However some people who have plenty of land for experiments simply buy apples, eat them, and plant the seeds, rear them in pots for a year or so (or just play Johnny Appleseed and plant the seeds out in nature and see what comes up). You can do that for any fruit. If you do, I would suggest buying local fruits at a farmers market so that the parent stock is hardy to your climate.
 
Myrth Gardener
pollinator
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Tj Jefferson wrote:

Constantinos Avgeris wrote:

Has anyone ordered from the Arbor Day Foundation?



My lowest possible recommendation. I ordered thornless honey locust and they had massive tire poppers. Other species were incorrect. Poor rooting. Cannot say enough to not recommend them.

Are they on the wiki? They should be... I'll try to do something if they aren't.

I can't edit this I'm on my phone. HTML is not something I can edit on here feel free to delete



I second Tj’s negative vote on Arbor Day Foundation. When we ordered from them the plants arrived in poor condition and most did not survive, although we did everything we could to save them. I have managed to move and transplant trees and shrubs even in July, but these were beyond saving. While they are cheaper than many nurseries, the quality and survival rate is poor, and thus you don’t get your money’s worth. So, Constantinos, I would recommend you try another source - almost any other source. Buy good stock, even if it means splitting up your purchases over 2 or 3 years. It will save you having to replant all or most of them the following year.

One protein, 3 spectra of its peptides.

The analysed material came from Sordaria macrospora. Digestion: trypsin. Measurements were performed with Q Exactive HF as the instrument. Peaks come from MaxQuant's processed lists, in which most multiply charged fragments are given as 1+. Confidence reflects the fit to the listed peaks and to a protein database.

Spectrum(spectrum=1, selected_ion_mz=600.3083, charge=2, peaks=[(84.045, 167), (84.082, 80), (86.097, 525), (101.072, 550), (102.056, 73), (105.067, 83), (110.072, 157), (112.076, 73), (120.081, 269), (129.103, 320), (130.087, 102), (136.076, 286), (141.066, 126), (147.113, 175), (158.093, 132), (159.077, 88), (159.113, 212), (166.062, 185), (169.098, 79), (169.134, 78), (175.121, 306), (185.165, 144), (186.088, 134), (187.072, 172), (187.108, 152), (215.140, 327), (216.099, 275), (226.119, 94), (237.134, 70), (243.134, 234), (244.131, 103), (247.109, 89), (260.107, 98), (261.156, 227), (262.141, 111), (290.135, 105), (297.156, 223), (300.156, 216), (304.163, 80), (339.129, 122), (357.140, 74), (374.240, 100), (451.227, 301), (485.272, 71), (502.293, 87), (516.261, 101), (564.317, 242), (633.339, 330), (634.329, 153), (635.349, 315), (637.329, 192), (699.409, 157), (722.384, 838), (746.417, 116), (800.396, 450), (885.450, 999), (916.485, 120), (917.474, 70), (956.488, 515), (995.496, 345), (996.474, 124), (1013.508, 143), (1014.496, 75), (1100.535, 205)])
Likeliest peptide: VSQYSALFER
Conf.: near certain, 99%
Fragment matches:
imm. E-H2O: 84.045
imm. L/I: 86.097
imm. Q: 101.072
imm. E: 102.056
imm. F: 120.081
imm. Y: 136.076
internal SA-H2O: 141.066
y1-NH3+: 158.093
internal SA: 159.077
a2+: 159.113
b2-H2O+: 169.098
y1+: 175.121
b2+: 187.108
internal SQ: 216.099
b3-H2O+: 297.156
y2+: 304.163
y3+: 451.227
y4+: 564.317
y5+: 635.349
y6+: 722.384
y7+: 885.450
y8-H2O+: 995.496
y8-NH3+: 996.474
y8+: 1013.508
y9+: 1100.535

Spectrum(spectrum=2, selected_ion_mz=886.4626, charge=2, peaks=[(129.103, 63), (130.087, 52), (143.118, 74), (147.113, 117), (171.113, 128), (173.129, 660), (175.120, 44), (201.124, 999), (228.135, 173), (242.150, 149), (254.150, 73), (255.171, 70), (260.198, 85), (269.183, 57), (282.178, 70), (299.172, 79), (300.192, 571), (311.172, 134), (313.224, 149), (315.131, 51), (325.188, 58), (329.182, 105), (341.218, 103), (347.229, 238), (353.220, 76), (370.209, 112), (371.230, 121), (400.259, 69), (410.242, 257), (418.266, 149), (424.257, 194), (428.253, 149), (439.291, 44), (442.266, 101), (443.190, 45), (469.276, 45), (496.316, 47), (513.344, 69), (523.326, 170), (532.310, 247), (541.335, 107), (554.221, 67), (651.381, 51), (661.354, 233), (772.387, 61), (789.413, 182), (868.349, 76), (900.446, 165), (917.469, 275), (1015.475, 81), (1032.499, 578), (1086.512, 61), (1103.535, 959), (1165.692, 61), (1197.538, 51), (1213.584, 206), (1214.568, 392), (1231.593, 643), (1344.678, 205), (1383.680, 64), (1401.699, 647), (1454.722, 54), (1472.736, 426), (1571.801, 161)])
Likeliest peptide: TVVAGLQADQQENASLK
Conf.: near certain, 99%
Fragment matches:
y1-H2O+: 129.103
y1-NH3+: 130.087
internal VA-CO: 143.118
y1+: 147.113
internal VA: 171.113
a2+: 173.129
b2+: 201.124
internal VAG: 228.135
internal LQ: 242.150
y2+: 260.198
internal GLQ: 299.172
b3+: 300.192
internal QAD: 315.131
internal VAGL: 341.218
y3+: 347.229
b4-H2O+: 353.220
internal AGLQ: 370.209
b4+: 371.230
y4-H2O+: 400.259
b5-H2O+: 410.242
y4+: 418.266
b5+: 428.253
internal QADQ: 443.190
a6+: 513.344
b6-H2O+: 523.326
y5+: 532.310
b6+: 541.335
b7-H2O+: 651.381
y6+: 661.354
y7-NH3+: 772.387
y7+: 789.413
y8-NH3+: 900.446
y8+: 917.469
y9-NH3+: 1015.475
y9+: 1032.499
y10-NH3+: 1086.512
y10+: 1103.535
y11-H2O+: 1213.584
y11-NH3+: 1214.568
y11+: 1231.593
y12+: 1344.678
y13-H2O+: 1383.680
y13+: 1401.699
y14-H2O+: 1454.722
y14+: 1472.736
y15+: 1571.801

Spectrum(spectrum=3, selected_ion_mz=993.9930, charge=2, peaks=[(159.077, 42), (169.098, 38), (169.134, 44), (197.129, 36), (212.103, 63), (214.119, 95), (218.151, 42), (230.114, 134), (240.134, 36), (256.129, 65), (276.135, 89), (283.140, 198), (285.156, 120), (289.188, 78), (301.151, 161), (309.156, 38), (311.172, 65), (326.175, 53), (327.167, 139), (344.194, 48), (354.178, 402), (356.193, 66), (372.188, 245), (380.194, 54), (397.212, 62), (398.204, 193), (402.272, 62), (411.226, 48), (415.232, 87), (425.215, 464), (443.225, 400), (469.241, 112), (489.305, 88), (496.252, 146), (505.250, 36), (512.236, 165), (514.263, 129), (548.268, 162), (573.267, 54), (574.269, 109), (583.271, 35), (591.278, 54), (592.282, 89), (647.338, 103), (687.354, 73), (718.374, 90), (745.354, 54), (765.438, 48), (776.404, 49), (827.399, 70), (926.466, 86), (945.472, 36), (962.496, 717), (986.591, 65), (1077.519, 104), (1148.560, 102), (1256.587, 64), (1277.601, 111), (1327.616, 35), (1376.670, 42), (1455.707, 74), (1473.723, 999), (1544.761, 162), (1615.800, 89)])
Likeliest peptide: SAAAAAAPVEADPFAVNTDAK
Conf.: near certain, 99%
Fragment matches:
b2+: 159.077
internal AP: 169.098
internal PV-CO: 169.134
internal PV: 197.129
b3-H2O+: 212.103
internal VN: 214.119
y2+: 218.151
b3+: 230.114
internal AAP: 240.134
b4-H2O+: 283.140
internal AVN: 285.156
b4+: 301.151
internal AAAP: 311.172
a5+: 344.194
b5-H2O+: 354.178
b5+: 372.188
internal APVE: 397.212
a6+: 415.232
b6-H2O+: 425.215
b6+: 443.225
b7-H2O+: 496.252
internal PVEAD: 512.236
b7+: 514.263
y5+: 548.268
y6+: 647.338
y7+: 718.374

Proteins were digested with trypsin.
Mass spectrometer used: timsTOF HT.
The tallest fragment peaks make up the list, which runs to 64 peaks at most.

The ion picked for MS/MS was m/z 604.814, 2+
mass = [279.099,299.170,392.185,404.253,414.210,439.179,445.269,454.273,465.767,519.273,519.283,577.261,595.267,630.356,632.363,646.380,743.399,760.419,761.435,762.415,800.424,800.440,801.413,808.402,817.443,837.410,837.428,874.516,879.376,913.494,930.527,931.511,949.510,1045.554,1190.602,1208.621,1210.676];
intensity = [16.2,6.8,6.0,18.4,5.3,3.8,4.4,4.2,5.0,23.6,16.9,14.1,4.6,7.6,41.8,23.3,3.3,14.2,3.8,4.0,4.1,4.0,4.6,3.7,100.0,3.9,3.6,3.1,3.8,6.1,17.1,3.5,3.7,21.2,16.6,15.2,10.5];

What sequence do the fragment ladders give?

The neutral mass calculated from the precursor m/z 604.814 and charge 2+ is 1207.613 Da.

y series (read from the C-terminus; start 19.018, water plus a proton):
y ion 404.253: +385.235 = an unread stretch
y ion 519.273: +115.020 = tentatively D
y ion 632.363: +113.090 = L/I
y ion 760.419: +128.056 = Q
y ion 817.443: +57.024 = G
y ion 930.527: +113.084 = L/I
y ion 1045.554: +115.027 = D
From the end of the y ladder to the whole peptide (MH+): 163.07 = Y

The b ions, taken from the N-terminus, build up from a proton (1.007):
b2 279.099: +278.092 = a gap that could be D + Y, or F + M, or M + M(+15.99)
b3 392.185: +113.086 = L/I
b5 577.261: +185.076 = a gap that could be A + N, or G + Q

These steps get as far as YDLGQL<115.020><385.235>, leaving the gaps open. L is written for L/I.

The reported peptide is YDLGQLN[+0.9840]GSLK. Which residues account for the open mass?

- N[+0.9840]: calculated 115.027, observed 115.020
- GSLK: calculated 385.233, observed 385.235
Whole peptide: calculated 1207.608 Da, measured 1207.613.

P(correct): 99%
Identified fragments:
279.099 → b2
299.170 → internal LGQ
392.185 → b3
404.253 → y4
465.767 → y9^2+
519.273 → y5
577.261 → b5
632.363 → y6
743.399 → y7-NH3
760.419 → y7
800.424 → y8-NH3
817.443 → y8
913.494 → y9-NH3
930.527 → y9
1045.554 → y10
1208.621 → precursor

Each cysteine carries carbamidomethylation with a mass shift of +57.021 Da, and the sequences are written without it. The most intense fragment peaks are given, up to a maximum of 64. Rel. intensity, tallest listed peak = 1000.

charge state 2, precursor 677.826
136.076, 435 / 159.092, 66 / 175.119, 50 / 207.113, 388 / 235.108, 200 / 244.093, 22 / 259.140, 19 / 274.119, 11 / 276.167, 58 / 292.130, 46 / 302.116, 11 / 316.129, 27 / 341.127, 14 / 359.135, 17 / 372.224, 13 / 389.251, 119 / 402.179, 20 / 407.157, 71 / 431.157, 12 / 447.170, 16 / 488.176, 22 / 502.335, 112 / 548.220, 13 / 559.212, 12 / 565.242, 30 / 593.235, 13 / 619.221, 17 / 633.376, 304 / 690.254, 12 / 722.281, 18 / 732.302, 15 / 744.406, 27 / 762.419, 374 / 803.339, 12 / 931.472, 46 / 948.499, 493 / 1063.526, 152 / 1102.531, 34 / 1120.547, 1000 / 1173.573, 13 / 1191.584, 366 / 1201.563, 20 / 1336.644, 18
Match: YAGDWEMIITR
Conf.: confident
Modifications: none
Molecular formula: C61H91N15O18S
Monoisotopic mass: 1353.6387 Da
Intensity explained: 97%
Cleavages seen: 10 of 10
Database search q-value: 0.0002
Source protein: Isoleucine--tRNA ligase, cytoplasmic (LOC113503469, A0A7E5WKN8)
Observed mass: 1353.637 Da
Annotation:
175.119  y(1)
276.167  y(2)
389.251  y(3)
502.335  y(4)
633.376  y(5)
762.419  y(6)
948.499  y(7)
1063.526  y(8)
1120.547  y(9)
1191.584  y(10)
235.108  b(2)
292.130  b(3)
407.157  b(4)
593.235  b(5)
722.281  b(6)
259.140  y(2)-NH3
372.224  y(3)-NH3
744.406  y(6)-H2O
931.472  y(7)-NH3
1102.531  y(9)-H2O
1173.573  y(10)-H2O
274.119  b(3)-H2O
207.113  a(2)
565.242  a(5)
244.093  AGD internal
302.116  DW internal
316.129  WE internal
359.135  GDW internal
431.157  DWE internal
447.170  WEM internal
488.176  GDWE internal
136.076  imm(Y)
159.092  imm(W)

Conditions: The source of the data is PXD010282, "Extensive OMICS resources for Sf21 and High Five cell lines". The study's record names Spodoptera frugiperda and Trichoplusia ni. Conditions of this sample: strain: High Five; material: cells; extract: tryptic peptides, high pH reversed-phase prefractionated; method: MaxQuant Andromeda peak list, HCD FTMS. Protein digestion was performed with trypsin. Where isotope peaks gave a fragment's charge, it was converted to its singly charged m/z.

pollinator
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Constantinos Avgeris wrote:Where can I get fruit tree seeds to grow? I just did a quick search and didnt find any seeds.



https://oikostreecrops.com/products/seeds-ecos/

Here is one source I've bought from.

Mostly I just save seeds from fruit, especially homegrown fruit.
 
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Constantinos Avgeris wrote:I am going to be planting roughly 30 fruit trees in my yard this spring and I want to buy all organic trees but theyre price is substantially more than non organic.

Once the trees are sprayed with pesticides are they scared for life?

Will they still produce nutrient dense fruit?

Thank You



The pesticides will be long gone by the time your fruit trees actually produce fruit. Being usda certified organic requires a 36 month transition period so you can start with conventionally raised fruit trees and still become certified organic. No real reason to pay the added cost of starting with organic fruit trees.